The influences of mouth music, beatboxing, stomp! and body percussion and scared music.
There have been many influences on the activities you will see in the Natural Musicians course. This section gives you a wee glimpse into where some of my musicality comes from, a continuation in the story of why I made this course.
Mouth Music, Bobby McFerrin and 'Beardyman' Beatboxing
An underplayed aspect of Scots song is its 'mouth music', similar but different to the more commonly known Scottish song tradition 'puirt a beul'.
Simple 'mouth music' songs may be real words, largely meaningless sounds or comical lyrics, which can be sung alone or used to underpin the rhythm of a particular dance tune.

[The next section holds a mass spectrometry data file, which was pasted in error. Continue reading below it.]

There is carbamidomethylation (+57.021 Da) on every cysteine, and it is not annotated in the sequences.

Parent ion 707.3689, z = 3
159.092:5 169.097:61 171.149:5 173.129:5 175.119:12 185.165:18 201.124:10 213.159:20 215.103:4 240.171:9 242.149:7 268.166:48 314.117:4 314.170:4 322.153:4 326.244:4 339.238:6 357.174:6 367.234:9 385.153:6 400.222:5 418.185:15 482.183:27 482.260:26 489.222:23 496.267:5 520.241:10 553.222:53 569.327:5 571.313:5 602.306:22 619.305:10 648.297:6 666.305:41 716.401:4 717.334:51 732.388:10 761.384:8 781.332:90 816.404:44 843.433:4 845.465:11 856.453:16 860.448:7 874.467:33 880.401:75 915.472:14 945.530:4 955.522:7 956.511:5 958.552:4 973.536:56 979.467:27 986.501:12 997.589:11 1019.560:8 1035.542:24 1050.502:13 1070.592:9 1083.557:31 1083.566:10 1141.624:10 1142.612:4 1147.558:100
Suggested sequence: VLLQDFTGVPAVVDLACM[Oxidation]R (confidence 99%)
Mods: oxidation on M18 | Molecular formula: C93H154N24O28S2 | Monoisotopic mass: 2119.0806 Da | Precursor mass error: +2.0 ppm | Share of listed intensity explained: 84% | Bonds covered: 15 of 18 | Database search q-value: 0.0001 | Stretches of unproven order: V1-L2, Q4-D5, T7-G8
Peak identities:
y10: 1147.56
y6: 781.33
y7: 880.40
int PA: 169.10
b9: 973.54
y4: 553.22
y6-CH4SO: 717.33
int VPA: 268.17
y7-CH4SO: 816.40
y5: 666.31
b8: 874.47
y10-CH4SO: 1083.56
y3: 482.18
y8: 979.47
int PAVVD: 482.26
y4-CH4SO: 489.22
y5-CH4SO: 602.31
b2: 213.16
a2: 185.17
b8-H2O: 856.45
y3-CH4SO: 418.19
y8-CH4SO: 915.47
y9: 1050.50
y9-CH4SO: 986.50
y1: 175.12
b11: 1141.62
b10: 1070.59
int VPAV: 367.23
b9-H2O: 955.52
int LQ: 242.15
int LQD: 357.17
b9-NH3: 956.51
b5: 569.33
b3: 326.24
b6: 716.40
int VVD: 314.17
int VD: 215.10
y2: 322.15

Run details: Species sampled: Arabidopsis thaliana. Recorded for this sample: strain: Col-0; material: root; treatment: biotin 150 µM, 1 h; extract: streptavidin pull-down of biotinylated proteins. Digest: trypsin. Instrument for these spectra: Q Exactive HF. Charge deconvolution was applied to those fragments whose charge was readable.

Here is one on youtube:
I would guess that humans have played with their voices before they played with musical instruments, so the tradition goes way way back beyond the old Gallic Scots.
I remember as a child in Kenya hearing the songs and chants of the Maasai and other tribes, and loving the way everyone joined in with earthy and shrill voices alike, whether it was for a welcome song or a song about cows. Their voices are amazing.
Here is an example of one if you haven't seen any (it's a bit long..but one closest to my memories):
I hope that some of the activities in The Natural Musicians activities will help us find that common ground, that community of people and place, where sounds and words come naturally and play together to make some music, with open hearts and arms.